Microsoft certified vendors are introducing a comprehensive computer technical support portfolio for Windows 7. From installation and upgrade of Windows 7 to setting up and configuring peripherals, and from email settings, PC optimization to troubleshooting software compatibility issues, everything comes under one umbrella.
After completing over 2 years in the industry and getting updated with a service pack 1, Windows 7 still faces a strong challenge from its predecessor XP. As per an independent survey XP market share was reported to be at 46.52% in the December, 2011, and that’s of Windows 7 at 36.99%. Despite, so many performance, security and stability factors associated with the latest version; people are not ready to come out of the comfort of XP. So what is the comfort? Well, beyond doubt the credit goes to the user-interface, simplicity, and long-term trust (over 10 years). Now, when finally a notification has hit the market reading the ‘death certificate for Windows XP’ (Microsoft ends the mainstream support for Windows XP by 2014), that clearly indicates that the giant is no more interested to provide performance or security updates to the version, it becomes essential to give attention for the Windows 7 Upgrade.
Microsoft has outlined the various upgrade options. Following that you can upgrade from Windows Vista (SP1, SP2) to Windows 7, the detail includes: Business-Professional, Enterprise, and Ultimate; Enterprise-Enterprise; Home Basic-Home Basic, Home Premium, and Ultimate; Home Premium-Home Premium, Ultimate; and Ultimate-Ultimate. Various internal upgrade options are also available from one edition of Windows 7 to another. The upgrade portfolio is not in the interest of the Windows XP users. They have been left on the mercy of custom installation. Post upgrade or installation problems related to software compatibility or conflicts are also not less irritating. You may face errors while opening older version of Office files related to Word, Excel, PowerPoint, etc. A few other applications that are not in compatible with the installed Windows version may also undergo the same problem.
Microsoft offers a great number of tools like Windows 7 Upgrade Advisor, Windows Easy Transfer, and Windows XP compatibility mode to ease your job. So you may take a plunge into the upgrade process on your own. Confronting difficulties? Don’t worry as computer technical support service is also available from Microsoft or its certified partners, which can come into action on your behest. So keep the faith alive, and let Microsoft Certified Professionals to upgrade/install or troubleshoot the machine. They can also help you to equip your machine with the compatible version of Office, browser or other programs, if required. If you don’t want to invest too much then learn from experts as how to get a work around of the intermittent compatibility problems.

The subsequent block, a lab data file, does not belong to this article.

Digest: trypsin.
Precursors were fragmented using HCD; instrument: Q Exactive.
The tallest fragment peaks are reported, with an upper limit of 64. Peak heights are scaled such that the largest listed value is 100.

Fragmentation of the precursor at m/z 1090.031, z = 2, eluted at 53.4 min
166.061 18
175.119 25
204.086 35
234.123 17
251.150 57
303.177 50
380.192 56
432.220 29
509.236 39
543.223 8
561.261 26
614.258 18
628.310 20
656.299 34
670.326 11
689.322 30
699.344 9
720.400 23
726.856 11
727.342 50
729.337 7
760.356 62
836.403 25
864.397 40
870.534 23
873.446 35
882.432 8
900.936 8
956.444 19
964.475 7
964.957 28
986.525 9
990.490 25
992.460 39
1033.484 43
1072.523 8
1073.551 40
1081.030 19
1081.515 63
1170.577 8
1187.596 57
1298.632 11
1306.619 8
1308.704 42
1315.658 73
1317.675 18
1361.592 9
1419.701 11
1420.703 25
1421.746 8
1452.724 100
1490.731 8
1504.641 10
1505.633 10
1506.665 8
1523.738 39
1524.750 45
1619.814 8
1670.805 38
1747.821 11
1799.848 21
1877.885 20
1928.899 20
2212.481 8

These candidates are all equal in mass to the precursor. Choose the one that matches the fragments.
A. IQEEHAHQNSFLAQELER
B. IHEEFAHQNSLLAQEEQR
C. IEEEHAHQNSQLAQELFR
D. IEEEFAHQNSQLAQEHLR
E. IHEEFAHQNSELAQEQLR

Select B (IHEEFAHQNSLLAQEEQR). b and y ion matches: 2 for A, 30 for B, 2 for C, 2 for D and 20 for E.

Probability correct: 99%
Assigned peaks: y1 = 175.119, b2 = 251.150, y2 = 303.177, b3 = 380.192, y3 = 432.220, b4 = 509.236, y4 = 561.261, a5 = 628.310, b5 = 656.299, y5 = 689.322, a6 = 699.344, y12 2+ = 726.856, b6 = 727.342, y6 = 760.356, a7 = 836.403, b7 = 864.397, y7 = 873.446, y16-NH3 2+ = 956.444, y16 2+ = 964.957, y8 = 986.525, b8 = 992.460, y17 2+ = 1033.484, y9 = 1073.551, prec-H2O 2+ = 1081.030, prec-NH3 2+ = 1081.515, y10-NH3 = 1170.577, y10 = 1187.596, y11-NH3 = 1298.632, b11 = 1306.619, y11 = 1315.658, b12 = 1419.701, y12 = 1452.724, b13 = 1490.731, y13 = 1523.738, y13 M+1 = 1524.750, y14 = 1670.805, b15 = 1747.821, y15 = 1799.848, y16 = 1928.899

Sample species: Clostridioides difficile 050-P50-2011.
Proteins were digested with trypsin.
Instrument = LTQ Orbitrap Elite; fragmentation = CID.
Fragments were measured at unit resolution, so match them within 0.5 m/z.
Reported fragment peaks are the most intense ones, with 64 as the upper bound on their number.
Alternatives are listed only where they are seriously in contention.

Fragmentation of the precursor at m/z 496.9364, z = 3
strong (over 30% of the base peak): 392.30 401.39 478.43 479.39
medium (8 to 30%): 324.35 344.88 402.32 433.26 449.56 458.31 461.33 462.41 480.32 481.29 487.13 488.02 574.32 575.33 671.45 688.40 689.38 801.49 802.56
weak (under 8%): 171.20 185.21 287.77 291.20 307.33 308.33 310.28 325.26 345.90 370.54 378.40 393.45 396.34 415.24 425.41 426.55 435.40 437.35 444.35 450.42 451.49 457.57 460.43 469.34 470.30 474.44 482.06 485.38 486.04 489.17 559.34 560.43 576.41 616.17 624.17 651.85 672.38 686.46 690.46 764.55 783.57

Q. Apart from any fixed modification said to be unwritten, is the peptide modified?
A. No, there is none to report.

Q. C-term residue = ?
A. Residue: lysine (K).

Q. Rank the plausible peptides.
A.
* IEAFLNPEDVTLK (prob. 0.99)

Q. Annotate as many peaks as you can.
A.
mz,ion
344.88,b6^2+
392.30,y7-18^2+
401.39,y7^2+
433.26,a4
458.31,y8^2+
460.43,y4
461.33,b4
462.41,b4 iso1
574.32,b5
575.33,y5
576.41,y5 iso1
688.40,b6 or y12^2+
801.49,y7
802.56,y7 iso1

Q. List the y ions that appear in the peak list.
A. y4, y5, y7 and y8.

PC help experts will remotely analyze the system hardware compatibility, backup data, user-account settings, email, etc., install Windows and drivers and will transfer the backed up data. They will also make sure that the connected devices –routers, printers, all-in-ones, webcams, etc. are working up to their potential. You may also seek experts’ help to setup and configure the Internet connection, email accounts with Windows Live Mail, etc. or to fix computer related errors.
A few support vendors bring comprehensive PC repair and maintenance portfolio for Windows 7. They have robust tech team to handle all sorts of hardware and software problems with your machine. They can also guide you to exploit the Windows features to the maximum. You can read their tutorials on the use of Windows Live Essentials, Windows Media Player 12, Internet Explorer 9, HomeGroup, User Account Control etc. that comes as a free-gift.
As a senior computer technical support engineer at Techvedic, the author offers out-of-the-box PC help service remote support to global customers for issues related to hardware and software. Moreover, he has a passion to write articles and blogs related to computer support, so as to empower consumers to fix computer problems on their own.